The following instructions will help you improve the composition of your silhouette photography during our in-gallery Kids First programming on Saturday, August 15th 2020.
Registration for Kids First programming can be done by emailing firstname.lastname@example.org. Our new Covid-19 plan ensures a safe experience for all.
The exhibition Chester Fields 2020: Global Warning will help us look at how young artists visualize the forces of nature and the forces that threaten it. By creating dynamic images using natural materials and the man-made objects that pollute our environment, photographers of today invite the viewing public to embrace the idea of profound change for a better future.
Julia Keil, Synthetic
Nutchanat Thanamtieng, Last Chance
For anyone visiting the gallery from August 7th to the 23rd, download and print this ‘Seek and Find’ document before your visit, to help you look closer at the photographs in the exhibition. Or, use your personal device to look at it as you go through the exhibit with your family.
STEP 1: GATHER MATERIALS
- Solar Powered Photography Kit (Easier alternative: coloured construction paper)
- Running tap water or a container of water at least 8 x 13 cm in size, and a few centimetres deep
- Transparent materials like plastic containers, pens, and markers, or even a bottle of hand sanitizer
- Natural materials like branches, leaves, flowers, pinecones, pine needles, sand, wood, shells or moss
- Fun extra: stop watch or clock (to record the time of the exposures)
Sunography kits can be purchased in The Polygon Shop. Click on this image for more information.
These and other objects can be found in and around your home.
Collect small objects when walking or hiking with your family.
STEP 2: USE EVERYDAY OBJECTS TO MAKE AN IMAGE ON PHOTOSENSITIVE PAPER
Keep the photosensitive paper in the dark (in the plastic envelope it comes in) until you are ready to place your objects on the paper. When you’re ready, take the paper out of the envelope and quickly place it in the sun while placing all the objects on top in the pre-arranged order.
An interesting image can be made by using either of these three composition tricks: (1) Make things look dense and complicated by spreading things all-over. Use several similar objects and fill the entire image with them placed at random distances from each other.
Moss, small leaves or pine needles can all be used to make an ‘all-over’ pattern.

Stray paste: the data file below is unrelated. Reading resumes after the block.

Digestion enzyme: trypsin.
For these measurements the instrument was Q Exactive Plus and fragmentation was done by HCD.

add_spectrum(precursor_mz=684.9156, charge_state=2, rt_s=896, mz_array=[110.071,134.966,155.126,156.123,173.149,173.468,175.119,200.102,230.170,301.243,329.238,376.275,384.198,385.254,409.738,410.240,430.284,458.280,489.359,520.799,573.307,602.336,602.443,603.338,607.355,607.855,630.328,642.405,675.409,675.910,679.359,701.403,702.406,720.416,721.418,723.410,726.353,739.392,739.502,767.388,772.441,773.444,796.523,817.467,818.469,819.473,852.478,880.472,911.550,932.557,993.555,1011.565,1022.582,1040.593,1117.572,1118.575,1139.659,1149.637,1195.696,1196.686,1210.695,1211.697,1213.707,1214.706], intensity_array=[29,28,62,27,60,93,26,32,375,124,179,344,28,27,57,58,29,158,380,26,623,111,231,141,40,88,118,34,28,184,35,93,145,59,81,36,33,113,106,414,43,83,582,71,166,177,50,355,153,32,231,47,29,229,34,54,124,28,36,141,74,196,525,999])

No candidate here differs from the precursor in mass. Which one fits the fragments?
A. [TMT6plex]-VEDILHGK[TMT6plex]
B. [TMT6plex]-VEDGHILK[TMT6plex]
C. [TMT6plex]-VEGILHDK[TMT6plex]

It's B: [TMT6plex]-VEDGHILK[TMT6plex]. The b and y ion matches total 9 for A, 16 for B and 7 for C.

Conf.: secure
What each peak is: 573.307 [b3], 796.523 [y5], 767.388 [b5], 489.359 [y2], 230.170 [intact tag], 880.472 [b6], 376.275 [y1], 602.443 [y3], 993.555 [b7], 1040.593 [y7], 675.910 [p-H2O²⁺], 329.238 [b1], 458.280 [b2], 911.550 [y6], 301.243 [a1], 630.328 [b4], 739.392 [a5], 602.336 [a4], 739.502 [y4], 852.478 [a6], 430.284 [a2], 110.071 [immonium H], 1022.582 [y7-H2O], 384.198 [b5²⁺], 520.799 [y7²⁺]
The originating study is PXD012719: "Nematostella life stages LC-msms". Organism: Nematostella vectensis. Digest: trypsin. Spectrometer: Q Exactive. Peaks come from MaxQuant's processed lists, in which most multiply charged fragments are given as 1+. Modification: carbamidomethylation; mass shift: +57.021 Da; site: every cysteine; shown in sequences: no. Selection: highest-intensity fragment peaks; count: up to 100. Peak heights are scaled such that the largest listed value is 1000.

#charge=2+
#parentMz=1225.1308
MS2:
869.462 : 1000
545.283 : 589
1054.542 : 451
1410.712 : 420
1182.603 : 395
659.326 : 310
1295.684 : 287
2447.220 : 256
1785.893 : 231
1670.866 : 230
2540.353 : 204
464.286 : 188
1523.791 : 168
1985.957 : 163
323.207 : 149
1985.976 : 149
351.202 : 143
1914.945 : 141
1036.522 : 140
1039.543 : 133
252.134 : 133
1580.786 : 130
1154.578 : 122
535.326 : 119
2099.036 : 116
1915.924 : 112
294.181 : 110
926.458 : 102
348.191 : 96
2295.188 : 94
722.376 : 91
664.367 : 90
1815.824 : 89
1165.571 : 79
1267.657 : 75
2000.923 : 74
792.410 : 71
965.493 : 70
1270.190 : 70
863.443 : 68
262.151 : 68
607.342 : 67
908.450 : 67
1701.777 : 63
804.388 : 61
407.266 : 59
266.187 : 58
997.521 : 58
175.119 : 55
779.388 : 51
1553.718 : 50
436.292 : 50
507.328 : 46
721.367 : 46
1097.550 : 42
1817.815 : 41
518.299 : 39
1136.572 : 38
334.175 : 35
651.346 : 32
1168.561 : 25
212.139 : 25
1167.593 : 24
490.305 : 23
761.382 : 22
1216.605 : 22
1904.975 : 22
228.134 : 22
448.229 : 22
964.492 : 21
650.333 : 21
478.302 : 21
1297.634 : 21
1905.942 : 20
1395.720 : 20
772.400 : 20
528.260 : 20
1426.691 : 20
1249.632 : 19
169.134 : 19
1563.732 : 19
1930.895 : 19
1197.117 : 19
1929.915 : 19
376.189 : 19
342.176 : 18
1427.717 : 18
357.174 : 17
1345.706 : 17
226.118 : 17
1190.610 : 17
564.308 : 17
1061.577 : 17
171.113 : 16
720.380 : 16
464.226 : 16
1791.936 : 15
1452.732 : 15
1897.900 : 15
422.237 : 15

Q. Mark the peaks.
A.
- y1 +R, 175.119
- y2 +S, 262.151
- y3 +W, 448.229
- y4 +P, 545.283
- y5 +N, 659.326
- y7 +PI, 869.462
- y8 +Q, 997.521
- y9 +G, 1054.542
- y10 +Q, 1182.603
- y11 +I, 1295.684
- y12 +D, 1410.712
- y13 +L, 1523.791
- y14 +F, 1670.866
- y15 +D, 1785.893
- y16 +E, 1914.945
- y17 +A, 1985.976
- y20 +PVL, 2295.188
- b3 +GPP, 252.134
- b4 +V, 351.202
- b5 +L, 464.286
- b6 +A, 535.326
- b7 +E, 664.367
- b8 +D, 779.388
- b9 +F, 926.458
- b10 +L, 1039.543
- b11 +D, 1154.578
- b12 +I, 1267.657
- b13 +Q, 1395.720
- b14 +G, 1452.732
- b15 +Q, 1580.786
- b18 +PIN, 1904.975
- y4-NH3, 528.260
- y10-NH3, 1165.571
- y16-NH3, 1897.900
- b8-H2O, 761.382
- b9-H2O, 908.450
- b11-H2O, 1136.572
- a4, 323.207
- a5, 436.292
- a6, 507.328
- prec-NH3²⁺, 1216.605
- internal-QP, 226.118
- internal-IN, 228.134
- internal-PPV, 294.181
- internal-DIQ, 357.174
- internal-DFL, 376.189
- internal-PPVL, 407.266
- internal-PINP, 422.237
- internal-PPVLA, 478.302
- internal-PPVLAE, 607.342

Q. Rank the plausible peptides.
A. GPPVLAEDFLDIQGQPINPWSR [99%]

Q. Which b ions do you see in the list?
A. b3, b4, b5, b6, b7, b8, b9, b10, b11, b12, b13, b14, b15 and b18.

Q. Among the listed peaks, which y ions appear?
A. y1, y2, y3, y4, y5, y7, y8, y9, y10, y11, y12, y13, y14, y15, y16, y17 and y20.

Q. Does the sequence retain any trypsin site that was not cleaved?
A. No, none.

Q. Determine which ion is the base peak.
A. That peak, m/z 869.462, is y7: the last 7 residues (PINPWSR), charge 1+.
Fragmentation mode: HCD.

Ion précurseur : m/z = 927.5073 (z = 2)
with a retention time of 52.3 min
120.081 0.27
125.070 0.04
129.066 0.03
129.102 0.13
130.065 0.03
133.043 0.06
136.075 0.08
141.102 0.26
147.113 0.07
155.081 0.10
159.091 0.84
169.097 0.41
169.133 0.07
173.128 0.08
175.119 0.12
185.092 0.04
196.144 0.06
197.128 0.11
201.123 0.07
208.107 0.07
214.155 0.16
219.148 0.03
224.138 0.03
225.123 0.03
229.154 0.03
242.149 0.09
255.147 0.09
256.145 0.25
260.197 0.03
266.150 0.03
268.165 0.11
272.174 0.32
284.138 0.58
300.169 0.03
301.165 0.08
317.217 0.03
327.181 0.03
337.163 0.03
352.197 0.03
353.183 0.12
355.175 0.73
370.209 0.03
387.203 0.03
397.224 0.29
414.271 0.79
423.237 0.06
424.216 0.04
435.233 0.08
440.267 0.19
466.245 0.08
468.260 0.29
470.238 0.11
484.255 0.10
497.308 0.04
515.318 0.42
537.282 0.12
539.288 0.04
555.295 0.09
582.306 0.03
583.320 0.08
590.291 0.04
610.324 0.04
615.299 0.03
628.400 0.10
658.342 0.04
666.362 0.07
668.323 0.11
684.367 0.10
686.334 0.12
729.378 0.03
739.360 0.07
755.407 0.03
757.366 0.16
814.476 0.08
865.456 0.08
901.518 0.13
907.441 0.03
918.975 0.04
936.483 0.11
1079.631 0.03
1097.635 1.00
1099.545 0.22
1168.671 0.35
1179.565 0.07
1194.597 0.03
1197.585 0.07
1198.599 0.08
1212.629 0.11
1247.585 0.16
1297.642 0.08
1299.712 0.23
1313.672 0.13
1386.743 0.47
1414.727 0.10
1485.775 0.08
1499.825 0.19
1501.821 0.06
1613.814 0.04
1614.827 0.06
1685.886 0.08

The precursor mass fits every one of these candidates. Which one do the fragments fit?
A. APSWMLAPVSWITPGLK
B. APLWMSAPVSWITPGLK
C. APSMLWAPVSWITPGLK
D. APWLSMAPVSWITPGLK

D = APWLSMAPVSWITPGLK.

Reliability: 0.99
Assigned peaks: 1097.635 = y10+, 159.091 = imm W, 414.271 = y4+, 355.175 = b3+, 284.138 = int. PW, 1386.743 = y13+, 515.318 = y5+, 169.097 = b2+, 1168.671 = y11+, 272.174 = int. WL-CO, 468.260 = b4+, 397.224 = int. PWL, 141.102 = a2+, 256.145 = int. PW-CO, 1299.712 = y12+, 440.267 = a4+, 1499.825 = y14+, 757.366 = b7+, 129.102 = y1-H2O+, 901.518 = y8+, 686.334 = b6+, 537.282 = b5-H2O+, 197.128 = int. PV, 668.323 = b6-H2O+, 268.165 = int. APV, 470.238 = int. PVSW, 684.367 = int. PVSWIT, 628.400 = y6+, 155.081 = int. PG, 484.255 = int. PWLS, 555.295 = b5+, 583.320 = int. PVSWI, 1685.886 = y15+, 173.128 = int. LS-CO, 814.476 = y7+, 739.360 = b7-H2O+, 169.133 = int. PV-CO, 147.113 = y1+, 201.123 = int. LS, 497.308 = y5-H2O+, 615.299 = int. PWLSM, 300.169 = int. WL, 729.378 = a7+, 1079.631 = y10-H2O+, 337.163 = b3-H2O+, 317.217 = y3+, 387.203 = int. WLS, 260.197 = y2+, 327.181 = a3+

(2) Keep it simple and minimal. Use one object, the most interesting one you can find, to be the main subject of your photograph. Place it in a central position or a bit off to the side.
PRO TIP: Transparent objects will be more difficult to photograph.
(3) Make a landscape: Place different objects on your photographic paper so that they create a picture, where objects become the ‘ground’ or clouds in the ‘sky’.
PRO TIP: Flat objects are better for the ground as they stay close to the paper, transparent or thicker objects are better for the sky as they let the light through.
STEP 3: DEVELOP YOUR IMAGE BY RINSING YOUR PAPER WITH WATER
The amount of time you rinse out your paper will also effect the quality of the image. Make sure to move the paper around in the still water long enough so that the background of the image becomes dark.
Notice how the water gets darker as the chemicals wash out of the paper.
This blue colour is the reason artists call this type of photograph a “cyanotype”, from the greenish-blue hue of the chemicals being used.
STEP 4: FLATTEN OR HANG YOUR PHOTOGRAPH TO DRY FOR BEST RESULTS
Making a flat photograph can be difficult as the photosensitive paper can curl up at the edges. Try hanging, pinning or flattening them between layers of paper towel under a heavy glass sheet or container.
PRO TIP: Soak up most of the water before pinning or flattening, to make sure it takes less time and dries properly.
STEP 5: SHARE YOUR WORK
If you share your work online, be sure to tag @polygongallery as we would love to see the objects you’ve used to make your sun-photographs. Have fun!
Notice how the hand sanitizer bottle let through too much light. PRO TIP: Transparent objects need less time to be exposed to the sunlight.
Notice the moss is fuzzy in areas. PRO TIP: Very thin objects also require less exposure time.
PRO TIP: The image of the stone could be improved by placing the object perfectly in the centre.
Notice how the shadows of the pinecones can create different effects, from tree branches to fluffy clouds.
Join us on Saturday, August 15th, in order to make your own solar powered photograph!